At that conference, we will address things mentioned in the declaration like legitimate concerns about security issues, ways to help in the Middle East (where most are and want to stay), how to minister to refugees here, and more.
Here are some thoughts on the statement from some of the key leaders in organizing and writing it. I hope you find their passion for the refugee encouraging, as I did. The statements come from a press conference following our December meeting.
Why most of the effort needs to be to help those overseas, in the Middle East:
Kent Hill, World Vision: We’re primarily involved in helping people understand that many of the refugees are not just the ones that come to the United States or to Europe. But the ones, the overwhelming majority, who are in the Middle East. And we’ve been working in Lebanon, Jordan, Turkey, Iraq, for a number of years helping there. And so there’s much the church can do and should do to help the Christians and others in distress in these areas.
On how churches that want to be engaged in sponsoring refugees can be:
Jenny Yang, World Relief: I would say two things that we want churches to take away from the statement. The first is we really want to create a deeper discipleship around refugees and how Jesus would actually respond to the refugees. So developing resources for pastors and church leaders to actually educate their congregations on what’s happening in the Middle East and how as a Christian they should respond.
The second thing I would say is just to build relationships. There are many refugees overseas that are being served by churches in really difficult situations, and hearing their stories as well as even building relationships with refugees that are living in their own neighborhoods here in the United States is really important to shape that discipleship. And so building relationships, I would say, is the second thing that we would like churches to do.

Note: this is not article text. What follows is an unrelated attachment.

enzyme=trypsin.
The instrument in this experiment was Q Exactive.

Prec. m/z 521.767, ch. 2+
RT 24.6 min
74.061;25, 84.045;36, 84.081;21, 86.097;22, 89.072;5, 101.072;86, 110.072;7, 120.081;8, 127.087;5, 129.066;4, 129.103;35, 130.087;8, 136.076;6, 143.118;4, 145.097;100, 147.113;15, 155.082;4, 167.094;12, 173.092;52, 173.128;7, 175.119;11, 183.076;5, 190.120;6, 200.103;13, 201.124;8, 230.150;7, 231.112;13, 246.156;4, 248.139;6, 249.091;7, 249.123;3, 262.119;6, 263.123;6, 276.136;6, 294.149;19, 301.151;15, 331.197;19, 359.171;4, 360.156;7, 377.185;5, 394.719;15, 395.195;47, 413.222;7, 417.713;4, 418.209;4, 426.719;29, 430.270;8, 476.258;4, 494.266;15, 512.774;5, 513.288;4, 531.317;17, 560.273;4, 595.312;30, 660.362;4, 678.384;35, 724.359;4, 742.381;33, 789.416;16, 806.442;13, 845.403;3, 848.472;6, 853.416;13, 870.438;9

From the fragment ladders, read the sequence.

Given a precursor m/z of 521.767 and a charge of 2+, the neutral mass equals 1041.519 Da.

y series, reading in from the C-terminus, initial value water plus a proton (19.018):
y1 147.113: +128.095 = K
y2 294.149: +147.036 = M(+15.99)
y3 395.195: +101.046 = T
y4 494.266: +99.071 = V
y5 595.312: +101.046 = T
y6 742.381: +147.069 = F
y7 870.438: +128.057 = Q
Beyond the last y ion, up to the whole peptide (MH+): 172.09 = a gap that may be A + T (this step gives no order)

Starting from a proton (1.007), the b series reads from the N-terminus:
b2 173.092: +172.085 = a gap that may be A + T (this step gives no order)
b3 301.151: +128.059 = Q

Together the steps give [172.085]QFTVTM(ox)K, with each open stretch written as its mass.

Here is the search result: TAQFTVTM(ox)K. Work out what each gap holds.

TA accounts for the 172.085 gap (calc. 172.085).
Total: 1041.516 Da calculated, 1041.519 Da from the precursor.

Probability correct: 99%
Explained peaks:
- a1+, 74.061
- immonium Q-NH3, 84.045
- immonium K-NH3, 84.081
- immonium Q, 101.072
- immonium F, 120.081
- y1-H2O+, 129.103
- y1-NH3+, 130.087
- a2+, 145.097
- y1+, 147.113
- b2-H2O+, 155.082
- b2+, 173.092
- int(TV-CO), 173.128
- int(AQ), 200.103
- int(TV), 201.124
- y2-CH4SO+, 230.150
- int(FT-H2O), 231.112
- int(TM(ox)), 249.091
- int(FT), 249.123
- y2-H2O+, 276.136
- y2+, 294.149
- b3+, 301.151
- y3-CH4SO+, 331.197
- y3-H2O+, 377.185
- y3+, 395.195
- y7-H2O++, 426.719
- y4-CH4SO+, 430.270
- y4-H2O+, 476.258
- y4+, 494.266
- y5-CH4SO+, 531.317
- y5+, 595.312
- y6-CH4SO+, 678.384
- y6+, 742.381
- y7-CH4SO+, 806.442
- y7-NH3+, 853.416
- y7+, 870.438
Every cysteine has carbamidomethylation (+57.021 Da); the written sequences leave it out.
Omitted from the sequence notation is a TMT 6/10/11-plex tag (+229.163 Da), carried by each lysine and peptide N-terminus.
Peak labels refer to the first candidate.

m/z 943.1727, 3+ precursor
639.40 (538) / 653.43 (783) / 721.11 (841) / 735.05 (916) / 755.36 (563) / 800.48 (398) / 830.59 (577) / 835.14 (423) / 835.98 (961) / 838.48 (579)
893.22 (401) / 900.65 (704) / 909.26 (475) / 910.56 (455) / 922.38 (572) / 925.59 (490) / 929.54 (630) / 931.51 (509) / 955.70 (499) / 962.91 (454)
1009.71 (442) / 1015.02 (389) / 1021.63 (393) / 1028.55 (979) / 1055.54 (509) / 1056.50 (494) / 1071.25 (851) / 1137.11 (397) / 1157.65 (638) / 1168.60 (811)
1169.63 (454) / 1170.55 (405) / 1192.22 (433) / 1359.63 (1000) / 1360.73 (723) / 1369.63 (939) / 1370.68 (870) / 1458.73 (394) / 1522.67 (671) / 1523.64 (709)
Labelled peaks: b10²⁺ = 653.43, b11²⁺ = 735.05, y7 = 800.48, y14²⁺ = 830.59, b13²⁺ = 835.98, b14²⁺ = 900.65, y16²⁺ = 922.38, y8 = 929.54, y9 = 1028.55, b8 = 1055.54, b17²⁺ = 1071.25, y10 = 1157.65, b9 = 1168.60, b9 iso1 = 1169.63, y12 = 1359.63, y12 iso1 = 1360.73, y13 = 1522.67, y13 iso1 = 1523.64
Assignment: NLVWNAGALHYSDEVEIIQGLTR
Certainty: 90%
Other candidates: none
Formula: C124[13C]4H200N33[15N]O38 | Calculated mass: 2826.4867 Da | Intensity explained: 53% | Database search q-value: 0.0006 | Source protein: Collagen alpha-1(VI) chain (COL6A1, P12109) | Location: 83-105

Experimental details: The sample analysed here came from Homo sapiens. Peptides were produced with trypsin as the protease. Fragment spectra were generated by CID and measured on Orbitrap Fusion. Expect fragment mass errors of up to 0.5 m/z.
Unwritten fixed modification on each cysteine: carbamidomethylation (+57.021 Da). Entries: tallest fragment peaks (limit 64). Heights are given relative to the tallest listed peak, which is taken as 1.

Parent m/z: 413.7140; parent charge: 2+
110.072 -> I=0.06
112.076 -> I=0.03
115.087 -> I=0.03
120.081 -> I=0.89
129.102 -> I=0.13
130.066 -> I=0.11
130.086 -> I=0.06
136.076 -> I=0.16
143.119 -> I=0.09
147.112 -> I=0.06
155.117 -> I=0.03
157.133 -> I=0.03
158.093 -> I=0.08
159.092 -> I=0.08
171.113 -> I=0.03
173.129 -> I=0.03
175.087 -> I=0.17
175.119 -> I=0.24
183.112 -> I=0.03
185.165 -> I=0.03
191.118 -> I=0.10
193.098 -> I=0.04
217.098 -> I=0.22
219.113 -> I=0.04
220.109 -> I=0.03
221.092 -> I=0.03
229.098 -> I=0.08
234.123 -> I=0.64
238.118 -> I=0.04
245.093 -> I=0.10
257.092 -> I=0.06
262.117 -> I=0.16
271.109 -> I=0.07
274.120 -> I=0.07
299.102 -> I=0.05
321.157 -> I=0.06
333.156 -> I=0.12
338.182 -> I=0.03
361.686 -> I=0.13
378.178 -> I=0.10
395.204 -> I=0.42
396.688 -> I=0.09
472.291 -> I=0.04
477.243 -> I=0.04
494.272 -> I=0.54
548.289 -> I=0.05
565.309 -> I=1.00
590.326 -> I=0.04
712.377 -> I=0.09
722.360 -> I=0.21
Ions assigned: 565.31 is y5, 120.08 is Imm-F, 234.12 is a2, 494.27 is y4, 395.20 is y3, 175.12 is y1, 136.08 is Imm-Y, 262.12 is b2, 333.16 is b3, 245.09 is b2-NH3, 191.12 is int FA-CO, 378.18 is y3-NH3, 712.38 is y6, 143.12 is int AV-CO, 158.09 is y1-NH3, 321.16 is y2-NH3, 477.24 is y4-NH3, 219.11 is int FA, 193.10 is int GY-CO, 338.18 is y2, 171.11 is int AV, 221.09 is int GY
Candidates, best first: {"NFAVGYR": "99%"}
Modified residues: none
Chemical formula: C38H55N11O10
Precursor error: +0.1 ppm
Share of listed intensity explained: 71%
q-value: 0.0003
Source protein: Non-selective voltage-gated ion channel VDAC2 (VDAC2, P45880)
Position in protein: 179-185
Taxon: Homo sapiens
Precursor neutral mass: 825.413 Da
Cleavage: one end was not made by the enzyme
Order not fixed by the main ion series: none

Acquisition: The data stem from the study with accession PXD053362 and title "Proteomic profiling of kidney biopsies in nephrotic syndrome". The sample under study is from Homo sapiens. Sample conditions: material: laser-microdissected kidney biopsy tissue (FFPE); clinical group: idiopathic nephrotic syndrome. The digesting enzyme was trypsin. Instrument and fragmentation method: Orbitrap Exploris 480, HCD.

On the document and making plans:
Jo Anne Lyon, The Wesleyan Church: This document, I think, is well done. It has some theological depth to it and biblical base to it, and then some action plans. And so, in that way, congregations will begin to understand what is their place. Where do we go in this? And then, pathways to this so we can work with World Relief here, and we can work with overseas and work with World Vision overseas and our own people that are working overseas, to begin to build unity around this issue that we’re dealing with in our world today.
On genuine security concerns:
Frank Page, Executive Committee of the SBC: We recognize that security is a serious issue. And we know that many of our people do have fears, and we do not believe that they are acting irrationally but when they’re confronted by the true facts … they’ll realize that the refugees about whom we’re speaking are people who desperately need ministry and are not persons that we need to fear.
Jamie Aten, Humanitarian Disaster Institute: Our Institute has been doing research and hoping to equip churches to respond to refugee needs both internationally as well as in the U.S. One of the main reasons that I am supporting this statement is because I really believe in equipping and helping to mobilize the church to be able to show God’s grace in a time of great suffering for so many. Also, we helped to write a paper with World Evangelical Alliance that was submitted as a policy brief for the United Nations World Humanitarian Summit. And we were able to see firsthand from our global evangelical leaders about the important roles that the church plays in humanitarian issues overseas. And I hope that we will be able to do the same here domestically.